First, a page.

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Cat’s Eye Effect

See also Bokeh — Aperture Blades.

The “cat’s eye” effect occurs at wide apertures because light entering at an oblique angle “sees” an ovalized shape instead of a circular one. Stopping down 1-2 stops is sufficient to eliminate this effect with most lenses, depending on lens design.

With a lens having a diaphragm that can be opened and closed manually while off the camera, hold the lens up to the light and look through the opening at a progressively greater angle. Or go outside at night and look through the viewfinder at point sources (defocus the lens) and/or use Live View in a corner area.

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Diglloyd Making Sharp Images articulates years of best practices and how-to, painstakingly learned over a decade of camera and lens evaluation.

Save yourself those years of trial and error by jump-starting your photographic technical execution when making the image. The best lens or camera is handicapped if the photographer fails to master perfect shot discipline. High-resolution digital cameras are unforgiving of errors, at least if one wants the best possible results.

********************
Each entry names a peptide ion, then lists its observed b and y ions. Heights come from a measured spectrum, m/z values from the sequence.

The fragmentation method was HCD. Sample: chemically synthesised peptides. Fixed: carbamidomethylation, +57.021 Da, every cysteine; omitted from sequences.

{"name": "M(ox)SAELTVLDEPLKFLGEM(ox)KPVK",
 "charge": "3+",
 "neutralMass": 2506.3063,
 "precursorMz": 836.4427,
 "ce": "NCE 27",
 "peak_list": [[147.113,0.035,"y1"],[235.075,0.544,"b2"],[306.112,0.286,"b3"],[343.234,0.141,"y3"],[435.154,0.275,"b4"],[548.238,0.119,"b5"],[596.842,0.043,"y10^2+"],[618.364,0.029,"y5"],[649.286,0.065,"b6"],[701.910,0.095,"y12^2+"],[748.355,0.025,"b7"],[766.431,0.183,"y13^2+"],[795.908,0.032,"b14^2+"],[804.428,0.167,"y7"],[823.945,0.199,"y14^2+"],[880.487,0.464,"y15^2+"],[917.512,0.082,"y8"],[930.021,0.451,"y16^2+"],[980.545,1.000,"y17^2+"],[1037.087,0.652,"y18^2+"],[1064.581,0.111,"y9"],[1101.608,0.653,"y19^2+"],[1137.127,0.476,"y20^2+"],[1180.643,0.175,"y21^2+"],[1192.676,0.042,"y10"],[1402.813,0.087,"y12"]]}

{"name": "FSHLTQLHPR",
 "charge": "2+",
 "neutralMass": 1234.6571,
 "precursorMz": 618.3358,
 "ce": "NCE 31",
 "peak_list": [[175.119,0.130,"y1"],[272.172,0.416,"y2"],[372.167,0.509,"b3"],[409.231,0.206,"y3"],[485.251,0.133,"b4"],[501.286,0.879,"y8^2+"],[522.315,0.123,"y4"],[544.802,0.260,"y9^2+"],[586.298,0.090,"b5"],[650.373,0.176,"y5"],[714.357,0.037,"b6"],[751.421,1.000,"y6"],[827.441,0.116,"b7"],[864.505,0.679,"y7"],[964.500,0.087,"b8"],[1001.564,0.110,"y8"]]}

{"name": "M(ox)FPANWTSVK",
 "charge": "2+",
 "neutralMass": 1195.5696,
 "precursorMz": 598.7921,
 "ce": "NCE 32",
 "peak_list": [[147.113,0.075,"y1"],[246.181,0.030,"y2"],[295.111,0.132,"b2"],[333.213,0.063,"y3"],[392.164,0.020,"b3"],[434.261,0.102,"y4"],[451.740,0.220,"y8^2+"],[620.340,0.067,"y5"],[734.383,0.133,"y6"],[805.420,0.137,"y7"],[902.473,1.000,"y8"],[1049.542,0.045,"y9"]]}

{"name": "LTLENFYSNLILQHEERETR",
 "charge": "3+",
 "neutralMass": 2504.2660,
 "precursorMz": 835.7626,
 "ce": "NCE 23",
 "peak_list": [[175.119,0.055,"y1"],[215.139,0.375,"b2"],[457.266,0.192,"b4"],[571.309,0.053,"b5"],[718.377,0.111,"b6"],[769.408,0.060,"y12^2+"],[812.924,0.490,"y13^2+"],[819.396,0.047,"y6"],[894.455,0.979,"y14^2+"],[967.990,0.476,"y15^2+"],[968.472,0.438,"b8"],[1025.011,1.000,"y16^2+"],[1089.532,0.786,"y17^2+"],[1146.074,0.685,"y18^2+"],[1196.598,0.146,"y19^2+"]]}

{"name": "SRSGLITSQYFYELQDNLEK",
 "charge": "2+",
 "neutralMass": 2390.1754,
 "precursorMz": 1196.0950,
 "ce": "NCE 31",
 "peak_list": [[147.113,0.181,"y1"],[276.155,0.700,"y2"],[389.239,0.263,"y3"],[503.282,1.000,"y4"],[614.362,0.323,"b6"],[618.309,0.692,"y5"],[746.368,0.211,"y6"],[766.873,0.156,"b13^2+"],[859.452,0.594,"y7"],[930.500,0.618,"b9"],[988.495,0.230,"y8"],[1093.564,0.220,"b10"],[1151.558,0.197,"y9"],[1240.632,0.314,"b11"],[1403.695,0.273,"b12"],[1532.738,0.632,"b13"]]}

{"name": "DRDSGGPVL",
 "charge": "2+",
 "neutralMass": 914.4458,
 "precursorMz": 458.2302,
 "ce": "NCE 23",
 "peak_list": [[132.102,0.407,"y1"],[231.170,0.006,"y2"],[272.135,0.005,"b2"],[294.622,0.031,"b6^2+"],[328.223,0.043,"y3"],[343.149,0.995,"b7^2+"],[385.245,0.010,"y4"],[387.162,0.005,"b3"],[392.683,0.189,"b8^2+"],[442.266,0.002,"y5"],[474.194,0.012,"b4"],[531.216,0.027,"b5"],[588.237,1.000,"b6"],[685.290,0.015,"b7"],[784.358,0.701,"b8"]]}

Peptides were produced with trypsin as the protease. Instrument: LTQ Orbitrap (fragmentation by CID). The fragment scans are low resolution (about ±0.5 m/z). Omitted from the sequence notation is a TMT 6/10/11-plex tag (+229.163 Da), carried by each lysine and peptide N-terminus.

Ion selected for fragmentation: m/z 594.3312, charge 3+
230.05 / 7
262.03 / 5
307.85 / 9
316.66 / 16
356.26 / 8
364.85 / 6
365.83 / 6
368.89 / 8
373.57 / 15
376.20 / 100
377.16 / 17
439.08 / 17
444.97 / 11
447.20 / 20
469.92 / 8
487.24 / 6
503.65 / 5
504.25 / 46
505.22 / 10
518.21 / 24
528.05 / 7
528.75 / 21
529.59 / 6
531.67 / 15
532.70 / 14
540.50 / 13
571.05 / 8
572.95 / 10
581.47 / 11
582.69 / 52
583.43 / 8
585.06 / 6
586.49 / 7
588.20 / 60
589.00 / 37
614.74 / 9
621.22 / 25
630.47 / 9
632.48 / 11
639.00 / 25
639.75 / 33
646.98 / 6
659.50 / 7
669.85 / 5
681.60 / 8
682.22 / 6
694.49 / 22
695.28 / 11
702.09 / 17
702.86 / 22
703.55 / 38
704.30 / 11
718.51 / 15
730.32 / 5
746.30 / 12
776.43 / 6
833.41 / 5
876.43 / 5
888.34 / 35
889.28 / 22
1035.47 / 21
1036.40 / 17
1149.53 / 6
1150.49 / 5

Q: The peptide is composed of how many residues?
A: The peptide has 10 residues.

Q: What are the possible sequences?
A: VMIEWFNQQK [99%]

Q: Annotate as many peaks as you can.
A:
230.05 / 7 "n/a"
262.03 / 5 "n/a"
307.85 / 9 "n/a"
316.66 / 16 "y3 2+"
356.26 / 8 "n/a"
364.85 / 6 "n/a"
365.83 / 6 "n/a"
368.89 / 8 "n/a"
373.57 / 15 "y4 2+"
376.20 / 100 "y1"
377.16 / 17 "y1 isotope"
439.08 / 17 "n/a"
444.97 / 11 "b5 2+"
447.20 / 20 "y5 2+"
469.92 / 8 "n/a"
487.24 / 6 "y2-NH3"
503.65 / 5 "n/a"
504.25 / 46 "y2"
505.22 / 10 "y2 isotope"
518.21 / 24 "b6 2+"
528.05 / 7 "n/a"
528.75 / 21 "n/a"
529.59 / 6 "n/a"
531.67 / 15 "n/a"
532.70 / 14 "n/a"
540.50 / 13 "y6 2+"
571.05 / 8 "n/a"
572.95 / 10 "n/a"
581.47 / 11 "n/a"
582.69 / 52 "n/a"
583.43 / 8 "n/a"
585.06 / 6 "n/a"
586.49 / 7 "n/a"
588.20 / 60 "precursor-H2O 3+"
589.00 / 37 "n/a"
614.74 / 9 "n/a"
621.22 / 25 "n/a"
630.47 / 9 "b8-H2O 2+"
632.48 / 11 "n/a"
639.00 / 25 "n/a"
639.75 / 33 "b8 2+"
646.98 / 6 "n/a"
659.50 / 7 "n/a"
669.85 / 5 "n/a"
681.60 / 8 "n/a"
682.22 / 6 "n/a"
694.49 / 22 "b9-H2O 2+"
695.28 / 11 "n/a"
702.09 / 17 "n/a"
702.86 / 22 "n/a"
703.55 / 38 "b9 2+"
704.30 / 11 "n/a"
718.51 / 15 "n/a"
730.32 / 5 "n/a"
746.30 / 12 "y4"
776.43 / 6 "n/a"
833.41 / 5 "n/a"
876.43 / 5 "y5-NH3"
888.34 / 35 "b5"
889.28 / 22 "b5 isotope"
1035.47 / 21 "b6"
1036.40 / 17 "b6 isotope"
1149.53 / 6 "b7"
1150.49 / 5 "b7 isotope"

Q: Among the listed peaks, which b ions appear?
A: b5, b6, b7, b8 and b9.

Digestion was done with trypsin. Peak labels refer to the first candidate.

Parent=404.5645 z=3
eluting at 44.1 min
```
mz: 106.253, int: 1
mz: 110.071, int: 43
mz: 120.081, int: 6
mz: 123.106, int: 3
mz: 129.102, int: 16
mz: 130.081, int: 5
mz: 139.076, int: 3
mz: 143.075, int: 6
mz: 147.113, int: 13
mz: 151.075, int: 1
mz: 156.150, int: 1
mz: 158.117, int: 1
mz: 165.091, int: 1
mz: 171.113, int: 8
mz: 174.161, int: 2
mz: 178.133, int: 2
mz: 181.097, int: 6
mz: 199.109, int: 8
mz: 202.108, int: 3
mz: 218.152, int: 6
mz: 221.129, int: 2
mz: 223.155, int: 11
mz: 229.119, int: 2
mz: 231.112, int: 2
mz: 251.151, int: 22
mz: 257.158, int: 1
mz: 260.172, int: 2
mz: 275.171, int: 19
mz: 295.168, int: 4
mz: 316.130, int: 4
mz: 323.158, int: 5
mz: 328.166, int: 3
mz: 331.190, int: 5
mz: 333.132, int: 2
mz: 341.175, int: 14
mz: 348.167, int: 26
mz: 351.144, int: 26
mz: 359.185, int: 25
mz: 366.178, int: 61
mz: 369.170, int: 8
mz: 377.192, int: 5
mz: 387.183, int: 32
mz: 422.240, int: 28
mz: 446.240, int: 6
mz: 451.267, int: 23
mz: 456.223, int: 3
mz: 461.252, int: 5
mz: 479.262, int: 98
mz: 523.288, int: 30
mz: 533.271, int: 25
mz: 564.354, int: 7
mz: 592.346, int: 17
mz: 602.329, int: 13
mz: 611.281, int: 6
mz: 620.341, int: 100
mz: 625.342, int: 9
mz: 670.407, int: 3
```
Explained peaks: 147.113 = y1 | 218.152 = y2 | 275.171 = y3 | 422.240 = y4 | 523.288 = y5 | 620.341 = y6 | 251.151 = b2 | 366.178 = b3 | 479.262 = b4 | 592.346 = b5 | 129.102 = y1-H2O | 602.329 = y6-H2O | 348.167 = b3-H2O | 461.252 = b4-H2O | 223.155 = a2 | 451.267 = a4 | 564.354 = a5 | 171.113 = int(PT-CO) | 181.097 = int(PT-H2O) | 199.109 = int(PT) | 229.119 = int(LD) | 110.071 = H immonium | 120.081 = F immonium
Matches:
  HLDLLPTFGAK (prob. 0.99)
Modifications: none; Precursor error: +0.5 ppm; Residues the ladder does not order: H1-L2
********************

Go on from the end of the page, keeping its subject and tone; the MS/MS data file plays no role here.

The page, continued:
• Eases into photographic challenges with an introductory section.
  • Covers aspects of digital sensor technology that relate to getting the best image quality.
  • Technique section discusses every aspect of making a sharp image handheld or on a tripod.
  • Depth of field and how to bypass depth of field limitations via focus stacking.
  • Optical aberrations: what they are, what they look like, and what to do about them.
  • MTF, field curvature, focus shift: insight into the limitations of lab tests and why imaging performance is far more complex than it appears.
  • Optical aberrations: what they are, what they look like, and what to do about them.
  • How to test a lens for a “bad sample”.

Intrigued? See Focusing Zeiss DSLR Lenses For Peak Performance, PART ONE: The Challenges, or (one topic of many) field curvature.

Actual pictures of Zeiss 100mm f/2 Makro-Planar diaphragm— f/2, f/2.8, f/4, f/5.6, f/8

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